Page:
My Dad

Last year, I blogged about my Dad on Father’s Day weekend.  In his honor, I’m re-posting it today.

As soon as I post this, I’m heading to Lebanon to run the same race I ran last Father’s Day.  My brother can’t make it this year, so I’ve yet to decide how to handle the post-race tradition referenced at the end of the blog.

Originally posted on June 15, 2018 – “My Dad”

Welcome to #121!

So, 121 is a palindromic number.  You know what else is a palindrome?  The word “dad.”  So, on Father’s Day weekend, I thought I’d share a few thoughts about my dad, Mark Kennedy.

Many of my readers know my mom.  Because she’s awesome. And, lawyers being lawyers, they like to get to know awesome people.

Not as many readers know my dad.  He’s awesome too.  In 1992, he re-married and moved south.  Had he stayed, readers would’ve tried to get to know him as well.

My dad grew up in Burlington’s Old North End under the watchful eye of Aunt Kate.  His parents bounced around the neighborhood from apartment to apartment.  Every apartment that my dad lived in as a kid is within .25 miles of my office.

My dad went to Cathedral High School.  For those of you who don’t know, Cathedral is what Rice used to be called.  It was on the corner of Pearl & St. Paul, a site that is now the state garage where I park for work.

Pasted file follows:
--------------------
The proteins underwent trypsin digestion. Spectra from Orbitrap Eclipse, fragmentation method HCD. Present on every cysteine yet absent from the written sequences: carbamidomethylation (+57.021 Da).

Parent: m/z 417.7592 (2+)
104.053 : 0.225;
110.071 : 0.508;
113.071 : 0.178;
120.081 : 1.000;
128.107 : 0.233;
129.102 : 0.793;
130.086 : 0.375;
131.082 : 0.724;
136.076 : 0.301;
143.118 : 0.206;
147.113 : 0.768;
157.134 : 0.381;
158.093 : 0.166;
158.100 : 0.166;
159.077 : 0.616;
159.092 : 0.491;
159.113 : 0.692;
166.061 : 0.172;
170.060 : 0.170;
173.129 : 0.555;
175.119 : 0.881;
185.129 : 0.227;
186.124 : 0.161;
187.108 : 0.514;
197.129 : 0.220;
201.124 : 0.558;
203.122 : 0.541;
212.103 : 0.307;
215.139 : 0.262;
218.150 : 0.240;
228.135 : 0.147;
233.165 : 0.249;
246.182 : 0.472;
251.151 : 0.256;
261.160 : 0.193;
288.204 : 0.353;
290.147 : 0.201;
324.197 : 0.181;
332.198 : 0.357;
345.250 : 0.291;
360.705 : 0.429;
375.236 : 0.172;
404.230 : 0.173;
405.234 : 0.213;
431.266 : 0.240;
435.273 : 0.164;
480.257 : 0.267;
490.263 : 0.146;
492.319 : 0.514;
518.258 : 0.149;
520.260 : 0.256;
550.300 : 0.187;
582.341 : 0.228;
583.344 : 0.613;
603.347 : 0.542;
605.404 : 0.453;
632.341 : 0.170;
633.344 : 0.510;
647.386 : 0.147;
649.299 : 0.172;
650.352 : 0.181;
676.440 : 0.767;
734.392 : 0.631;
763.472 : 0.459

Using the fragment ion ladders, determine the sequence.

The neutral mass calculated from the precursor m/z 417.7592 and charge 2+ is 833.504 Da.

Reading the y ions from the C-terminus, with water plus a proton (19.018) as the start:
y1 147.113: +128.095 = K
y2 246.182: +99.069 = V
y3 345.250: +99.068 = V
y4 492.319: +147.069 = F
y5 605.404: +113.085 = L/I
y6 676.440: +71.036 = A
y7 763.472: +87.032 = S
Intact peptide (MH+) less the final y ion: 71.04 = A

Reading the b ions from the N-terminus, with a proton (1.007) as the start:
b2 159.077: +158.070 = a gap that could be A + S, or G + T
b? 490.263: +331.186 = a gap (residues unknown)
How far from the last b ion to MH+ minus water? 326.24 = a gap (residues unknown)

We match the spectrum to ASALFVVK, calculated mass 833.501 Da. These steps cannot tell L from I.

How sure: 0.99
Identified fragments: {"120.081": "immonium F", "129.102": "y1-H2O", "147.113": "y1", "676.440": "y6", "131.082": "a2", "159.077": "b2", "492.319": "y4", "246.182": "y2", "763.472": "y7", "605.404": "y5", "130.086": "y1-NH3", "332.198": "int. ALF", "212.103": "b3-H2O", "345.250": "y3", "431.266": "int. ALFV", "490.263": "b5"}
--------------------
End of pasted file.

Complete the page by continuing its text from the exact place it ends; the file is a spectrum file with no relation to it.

After graduating, my dad enrolled at St. Michael’s.  He walked to and from class.  My grandparents didn’t have much.  Money ran dry after my dad’s sophomore year. So, he joined the Army, served for a few years in Germany, then returned to Burlington to finish up at St. Mike’s.

My dad’s first job was as a teacher in Essex.  Eventually, he became the vice-principal at Shelburne Middle School, then the principal at Camel’s Hump Middle School.  When I was a 6th grader at South Burlington Middle School, the principal left.  So, the district hired a new guy: my dad.

Some might say that it’d stink to have your dad be your principal.  Au contraire.  It works out quite nicely when the principal understands all-too-well the perils of reporting alleged misconduct to a particular student’s mom.

Anyhow, long story short, in 1992, my dad married Jane Ramsey.  At the time, Jane lived in Yorktown, Virginia.  My dad moved down there, spent 10 years as the vice-principal at Yorktown’s Bruton High School, then retired. Now, he and Jane live in Flat Rock, North Carolina, a small town about 25 miles southwest of Asheville.

Thinking about my dad for this post, I was struck by a few things.

First, it’s hard to describe the essence of a person.  Not so much with my dad.  He might disagree, but to me, he lives his life by two rules: (1) he’s kind to everyone; and (2) he thinks before he speaks.  The world, and our profession, could use more people with the same approach.

Next, I was struck by how much of myself I can trace back to my dad & his influence.  This blog & my CLE presentations are a perfect example.  Besides legal ethics, what do I mention most?   Sports, running, and coaching basketball.

My dad introduced my brother & I to sports.  He played sports with us. He watched sports with us.  He taught us about sports.  He took us to Expos and Red Sox games.  He went to every single one of our games and was always supportive.